Old English is the earliest form of English spoken by the Germanic tribes residing in England between 5th-century CE through the middle of the 1100s. It is the language of Beowulf, and most speakers of modern English would find it largely unreadable without some training. The first lines of Beowulf, for example, are “Hwæt! We Gardena in geardagum / þeod-cyninga, þrym gefrunon, / hu ða æþelingas ellen fremedon!” (Try your hand at translating the lines, then highlight the remainder of this parenthesis to see an English translation: “Yes, we have heard of the greatness of the Spear-Danes’ high kings in days long past, how those nobles practiced bravery.“)*
In 1066 at the Battle of Hastings, William of Normandy earned his epithet “the Conqueror” by defeating the the forces of England’s King Harold. The Norman Conquest brought with it an influx of the French language from the new rulers and this combined with other linguistic influences to transform the English language over many decades, ultimately yielding Middle English, the language we associate with Chaucer.
Spencer Research Library holds three Old English leaves, each with its own fascinating story. The leaf shown below (in its recto and verso sides) is an early 11th century glossary giving brief definitions of difficult Latin words. Most of the glosses are also in Latin, but some are in Old English. The two sides of the leaf cover the Latin words interkalares to istingum.
Latin glossary with Latin and Old English glosses, covering the words interkalares to istingum.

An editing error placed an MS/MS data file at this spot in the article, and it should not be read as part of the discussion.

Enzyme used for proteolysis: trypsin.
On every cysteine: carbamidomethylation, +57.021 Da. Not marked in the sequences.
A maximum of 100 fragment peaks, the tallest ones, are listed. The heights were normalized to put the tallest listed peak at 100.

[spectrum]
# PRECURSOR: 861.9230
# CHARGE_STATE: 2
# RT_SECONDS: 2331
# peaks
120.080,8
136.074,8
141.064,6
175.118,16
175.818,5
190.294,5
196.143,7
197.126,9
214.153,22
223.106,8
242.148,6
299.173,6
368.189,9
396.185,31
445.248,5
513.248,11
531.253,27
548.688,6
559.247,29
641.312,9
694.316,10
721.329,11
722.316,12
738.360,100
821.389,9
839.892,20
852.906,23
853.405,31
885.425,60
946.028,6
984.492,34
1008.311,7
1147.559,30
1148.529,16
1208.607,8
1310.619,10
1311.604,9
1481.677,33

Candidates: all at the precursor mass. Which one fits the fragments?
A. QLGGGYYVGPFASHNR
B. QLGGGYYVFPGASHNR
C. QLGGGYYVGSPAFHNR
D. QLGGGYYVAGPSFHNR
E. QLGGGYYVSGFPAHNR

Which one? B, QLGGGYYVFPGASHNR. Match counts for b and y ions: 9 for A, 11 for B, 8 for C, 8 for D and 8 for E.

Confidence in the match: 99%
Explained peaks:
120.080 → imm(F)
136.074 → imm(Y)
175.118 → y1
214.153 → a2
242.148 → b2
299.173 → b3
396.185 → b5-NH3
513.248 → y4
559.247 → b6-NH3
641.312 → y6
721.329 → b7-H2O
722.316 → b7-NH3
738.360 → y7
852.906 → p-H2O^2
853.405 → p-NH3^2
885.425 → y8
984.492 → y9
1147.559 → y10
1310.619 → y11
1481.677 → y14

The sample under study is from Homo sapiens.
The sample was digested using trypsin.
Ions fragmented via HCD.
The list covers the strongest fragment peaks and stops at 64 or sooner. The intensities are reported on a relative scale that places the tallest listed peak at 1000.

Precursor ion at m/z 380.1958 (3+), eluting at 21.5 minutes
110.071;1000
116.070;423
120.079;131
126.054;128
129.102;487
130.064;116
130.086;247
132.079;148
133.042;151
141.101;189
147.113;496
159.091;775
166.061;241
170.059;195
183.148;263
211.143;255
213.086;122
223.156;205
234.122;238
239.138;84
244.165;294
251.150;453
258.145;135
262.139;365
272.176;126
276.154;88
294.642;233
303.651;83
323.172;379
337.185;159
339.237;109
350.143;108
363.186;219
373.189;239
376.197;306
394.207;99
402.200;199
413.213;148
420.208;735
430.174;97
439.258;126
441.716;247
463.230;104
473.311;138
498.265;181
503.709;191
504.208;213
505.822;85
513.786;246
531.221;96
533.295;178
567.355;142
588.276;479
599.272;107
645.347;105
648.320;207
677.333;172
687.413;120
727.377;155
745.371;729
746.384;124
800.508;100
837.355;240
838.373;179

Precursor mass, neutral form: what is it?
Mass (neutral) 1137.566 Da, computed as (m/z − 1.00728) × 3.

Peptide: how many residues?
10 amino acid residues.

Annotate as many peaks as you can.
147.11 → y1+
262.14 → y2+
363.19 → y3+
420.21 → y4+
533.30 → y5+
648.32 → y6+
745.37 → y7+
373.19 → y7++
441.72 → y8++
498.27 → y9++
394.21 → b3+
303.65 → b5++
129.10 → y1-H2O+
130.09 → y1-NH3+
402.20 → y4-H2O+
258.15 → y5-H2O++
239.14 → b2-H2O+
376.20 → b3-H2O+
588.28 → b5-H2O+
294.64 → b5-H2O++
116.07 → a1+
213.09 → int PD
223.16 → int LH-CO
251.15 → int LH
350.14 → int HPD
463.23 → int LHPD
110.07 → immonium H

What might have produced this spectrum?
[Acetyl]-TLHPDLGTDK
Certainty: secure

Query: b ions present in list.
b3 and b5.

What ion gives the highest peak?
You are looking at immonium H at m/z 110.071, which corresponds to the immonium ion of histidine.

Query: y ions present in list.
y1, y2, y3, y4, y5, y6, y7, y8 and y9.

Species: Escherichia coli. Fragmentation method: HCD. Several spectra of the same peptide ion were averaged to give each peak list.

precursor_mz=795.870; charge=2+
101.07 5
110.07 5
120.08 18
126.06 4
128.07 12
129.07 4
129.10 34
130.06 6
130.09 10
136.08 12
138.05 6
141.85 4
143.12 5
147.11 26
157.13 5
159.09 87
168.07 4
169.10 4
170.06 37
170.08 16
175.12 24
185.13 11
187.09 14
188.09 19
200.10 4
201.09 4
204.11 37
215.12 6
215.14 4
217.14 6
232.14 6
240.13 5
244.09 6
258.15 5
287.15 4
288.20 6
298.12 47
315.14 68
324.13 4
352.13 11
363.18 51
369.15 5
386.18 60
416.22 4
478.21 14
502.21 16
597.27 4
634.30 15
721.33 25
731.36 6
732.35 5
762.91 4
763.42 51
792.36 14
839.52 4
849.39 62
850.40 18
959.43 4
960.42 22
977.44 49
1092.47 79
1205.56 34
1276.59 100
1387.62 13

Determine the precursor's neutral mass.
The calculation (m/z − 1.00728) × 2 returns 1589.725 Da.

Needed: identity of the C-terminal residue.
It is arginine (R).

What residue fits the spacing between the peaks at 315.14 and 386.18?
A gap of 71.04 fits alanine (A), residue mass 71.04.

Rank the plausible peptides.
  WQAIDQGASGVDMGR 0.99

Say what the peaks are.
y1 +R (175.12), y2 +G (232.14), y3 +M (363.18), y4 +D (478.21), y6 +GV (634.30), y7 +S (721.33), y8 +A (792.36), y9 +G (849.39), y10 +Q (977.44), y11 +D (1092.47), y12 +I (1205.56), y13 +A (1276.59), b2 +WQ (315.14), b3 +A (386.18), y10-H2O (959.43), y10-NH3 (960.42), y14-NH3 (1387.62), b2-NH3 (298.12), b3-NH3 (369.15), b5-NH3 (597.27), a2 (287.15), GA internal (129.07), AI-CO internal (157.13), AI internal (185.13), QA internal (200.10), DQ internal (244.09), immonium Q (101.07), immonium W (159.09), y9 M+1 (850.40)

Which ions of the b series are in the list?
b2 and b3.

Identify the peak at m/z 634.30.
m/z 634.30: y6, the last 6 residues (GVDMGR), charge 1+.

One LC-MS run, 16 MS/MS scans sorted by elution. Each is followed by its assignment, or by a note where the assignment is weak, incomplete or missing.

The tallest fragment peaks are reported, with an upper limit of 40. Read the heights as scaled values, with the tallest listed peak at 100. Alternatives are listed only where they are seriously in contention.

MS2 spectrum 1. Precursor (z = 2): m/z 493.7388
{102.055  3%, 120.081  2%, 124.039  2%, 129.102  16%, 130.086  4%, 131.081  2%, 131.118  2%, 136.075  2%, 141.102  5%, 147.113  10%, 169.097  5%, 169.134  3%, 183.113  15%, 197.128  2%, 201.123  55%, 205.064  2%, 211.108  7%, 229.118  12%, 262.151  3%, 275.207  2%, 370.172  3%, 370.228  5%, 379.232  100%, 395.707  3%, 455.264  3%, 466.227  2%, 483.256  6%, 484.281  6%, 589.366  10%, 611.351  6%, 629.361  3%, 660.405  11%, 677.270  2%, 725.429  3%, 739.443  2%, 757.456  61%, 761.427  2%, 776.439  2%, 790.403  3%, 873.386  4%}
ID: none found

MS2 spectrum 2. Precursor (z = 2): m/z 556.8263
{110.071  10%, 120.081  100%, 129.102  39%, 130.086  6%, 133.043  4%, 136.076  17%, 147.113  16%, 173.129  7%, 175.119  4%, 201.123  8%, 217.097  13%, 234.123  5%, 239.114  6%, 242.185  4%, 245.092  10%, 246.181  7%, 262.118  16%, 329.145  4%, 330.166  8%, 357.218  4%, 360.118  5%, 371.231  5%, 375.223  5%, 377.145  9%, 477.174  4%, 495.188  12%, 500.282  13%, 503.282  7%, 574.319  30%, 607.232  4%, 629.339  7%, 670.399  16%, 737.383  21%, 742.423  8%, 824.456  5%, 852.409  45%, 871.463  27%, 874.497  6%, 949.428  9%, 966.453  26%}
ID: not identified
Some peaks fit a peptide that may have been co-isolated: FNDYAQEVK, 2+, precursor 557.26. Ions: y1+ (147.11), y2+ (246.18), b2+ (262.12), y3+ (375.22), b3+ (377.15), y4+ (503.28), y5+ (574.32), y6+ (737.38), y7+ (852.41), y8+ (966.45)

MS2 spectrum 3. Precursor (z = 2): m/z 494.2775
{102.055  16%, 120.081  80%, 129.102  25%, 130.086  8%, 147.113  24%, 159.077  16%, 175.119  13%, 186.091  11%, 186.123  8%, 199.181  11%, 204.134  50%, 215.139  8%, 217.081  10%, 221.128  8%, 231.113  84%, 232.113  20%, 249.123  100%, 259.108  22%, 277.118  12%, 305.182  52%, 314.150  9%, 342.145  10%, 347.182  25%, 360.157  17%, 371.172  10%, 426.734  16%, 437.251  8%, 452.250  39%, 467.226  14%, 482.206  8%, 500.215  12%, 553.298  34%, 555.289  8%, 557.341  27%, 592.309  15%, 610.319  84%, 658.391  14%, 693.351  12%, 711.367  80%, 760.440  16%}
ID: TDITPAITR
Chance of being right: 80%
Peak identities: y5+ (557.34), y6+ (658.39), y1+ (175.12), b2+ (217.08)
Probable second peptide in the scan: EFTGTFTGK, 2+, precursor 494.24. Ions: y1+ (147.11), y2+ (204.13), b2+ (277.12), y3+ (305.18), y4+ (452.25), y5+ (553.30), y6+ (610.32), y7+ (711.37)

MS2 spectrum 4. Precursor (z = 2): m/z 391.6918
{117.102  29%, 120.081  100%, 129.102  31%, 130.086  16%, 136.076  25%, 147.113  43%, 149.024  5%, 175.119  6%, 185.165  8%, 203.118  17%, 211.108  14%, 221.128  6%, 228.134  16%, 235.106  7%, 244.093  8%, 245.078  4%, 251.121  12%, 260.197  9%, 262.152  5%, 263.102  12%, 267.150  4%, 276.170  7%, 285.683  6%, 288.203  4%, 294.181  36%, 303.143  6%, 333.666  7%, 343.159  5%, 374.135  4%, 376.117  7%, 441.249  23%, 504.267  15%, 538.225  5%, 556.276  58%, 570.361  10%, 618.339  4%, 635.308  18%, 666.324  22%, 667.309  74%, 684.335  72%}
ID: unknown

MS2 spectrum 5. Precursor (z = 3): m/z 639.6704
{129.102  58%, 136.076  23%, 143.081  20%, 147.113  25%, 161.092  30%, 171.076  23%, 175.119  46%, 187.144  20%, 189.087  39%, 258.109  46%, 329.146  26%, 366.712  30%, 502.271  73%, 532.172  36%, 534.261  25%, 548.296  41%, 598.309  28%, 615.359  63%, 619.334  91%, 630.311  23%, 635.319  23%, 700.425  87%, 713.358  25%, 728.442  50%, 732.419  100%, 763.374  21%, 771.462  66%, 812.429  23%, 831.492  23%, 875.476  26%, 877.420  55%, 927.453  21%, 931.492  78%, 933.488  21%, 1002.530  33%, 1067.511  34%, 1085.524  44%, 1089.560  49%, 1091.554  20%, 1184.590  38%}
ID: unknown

Worcester (?), West Midlands, England, circa 990 – 1010. Call #: MS Pryce P2A:1 Click images to enlarge.
Though rather weathered-looking, the leaf contains perhaps the sole surviving instance of an Old English word: gegrindswile. Like many words of Germanic origin, gegrindswile is a compound. Its two parts —gegrind and swile– survive in other texts, but this leaf is the only instance recorded in the Dictionary of Old English Corpus of the two combined. Together they form a single word meaning “a swelling caused by friction, a chafing or galling (of the skin),” which glosses the Latin word intertrigenes.
Look closely and you’ll notice that gegrindswile contains a letter that does not survive, as such, in modern English: “ƿ.” This is the runic letter “wynn,” which represents our modern “w” sound. KU holds only a single leaf (two pages) from the glossary; however, the British Library holds a seemingly related manuscript. Its collections include a Latin glossary for the letters A-F, also with Old English glosses, written in the same scribal hand as KU’s leaf.
This leaf is currently on display as part of Spencer’s Research Library’s exhibition Histories of the English Language:
From the Old English of Beowulf to the Middle English of Chaucer to the many dialects that make up our modern tongue, the history of English is a history of change. Featuring materials from KU’s Kenneth Spencer Research Library, this exhibition explores English as embodied in the writings of its practitioners, whether celebrated authors, such as John Milton and Toni Morrison, or scholars, lexicographers, and grammarians, such as Elizabeth Elstob, Samuel Johnson, Robert Lowth, and Noah Webster, or anonymous and little-known writers of “everyday” English. In manuscripts and books dating from 1000 CE to the present, visitors will encounter the varied forces at work growing, codifying, standardizing, governing, reforming, describing, and reinventing English.
The exhibition is free and open to the public in Spencer Research Library’s gallery space any time that the library is open. Histories of the English Language will be on display through August.
Special Collections Librarian
*The English translation of Beowulf is from that by R.D. Fulk in The Beowulf Manuscript: Complete Texts and The Fight at Finnsburg. Dumbarton Oaks Medieval Library 3. Cambridge, MA: Harvard Univ. Press 2010. Call #: PR1583 .F85 2010 (Watson Library)